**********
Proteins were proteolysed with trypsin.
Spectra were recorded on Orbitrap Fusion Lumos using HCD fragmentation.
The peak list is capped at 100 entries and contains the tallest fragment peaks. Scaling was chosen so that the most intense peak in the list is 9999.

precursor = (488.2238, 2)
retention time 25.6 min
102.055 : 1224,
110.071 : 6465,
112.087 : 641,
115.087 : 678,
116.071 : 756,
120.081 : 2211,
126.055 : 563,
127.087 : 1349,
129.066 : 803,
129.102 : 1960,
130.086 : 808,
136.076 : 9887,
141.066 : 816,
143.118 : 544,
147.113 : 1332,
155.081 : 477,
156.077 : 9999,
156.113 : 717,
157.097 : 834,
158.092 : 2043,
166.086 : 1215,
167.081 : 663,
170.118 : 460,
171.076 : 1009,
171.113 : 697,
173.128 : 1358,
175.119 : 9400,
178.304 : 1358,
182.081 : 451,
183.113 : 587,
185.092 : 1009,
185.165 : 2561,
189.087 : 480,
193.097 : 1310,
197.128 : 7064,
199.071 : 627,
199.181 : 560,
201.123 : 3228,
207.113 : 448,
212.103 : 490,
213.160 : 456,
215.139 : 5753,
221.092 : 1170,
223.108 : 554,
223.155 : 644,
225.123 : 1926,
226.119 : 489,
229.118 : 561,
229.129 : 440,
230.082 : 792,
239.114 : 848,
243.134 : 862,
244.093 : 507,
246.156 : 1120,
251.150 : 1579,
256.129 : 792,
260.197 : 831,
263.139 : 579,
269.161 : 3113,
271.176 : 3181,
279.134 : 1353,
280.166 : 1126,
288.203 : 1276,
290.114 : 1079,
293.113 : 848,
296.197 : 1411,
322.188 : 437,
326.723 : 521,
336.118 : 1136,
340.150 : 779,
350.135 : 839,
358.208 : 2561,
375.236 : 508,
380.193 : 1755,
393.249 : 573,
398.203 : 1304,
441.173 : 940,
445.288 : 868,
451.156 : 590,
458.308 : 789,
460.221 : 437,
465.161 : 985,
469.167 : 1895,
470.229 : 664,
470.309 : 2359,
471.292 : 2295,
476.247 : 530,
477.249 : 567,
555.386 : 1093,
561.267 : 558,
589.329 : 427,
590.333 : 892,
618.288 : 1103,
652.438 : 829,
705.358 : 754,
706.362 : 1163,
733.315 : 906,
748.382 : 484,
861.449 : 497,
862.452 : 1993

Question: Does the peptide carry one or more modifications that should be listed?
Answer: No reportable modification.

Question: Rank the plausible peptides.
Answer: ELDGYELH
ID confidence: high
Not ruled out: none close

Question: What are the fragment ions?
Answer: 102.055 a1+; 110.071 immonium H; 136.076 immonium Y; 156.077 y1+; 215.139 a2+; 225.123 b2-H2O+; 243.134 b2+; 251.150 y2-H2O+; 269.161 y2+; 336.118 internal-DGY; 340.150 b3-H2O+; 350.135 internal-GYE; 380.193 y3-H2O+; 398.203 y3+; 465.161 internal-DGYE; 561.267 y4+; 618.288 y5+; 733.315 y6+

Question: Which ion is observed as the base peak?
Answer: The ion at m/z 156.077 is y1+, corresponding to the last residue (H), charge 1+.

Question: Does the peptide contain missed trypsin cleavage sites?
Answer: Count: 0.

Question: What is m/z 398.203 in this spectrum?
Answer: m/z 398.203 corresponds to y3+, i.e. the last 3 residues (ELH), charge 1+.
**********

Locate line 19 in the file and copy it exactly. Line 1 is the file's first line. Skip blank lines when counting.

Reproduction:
143.118 : 544,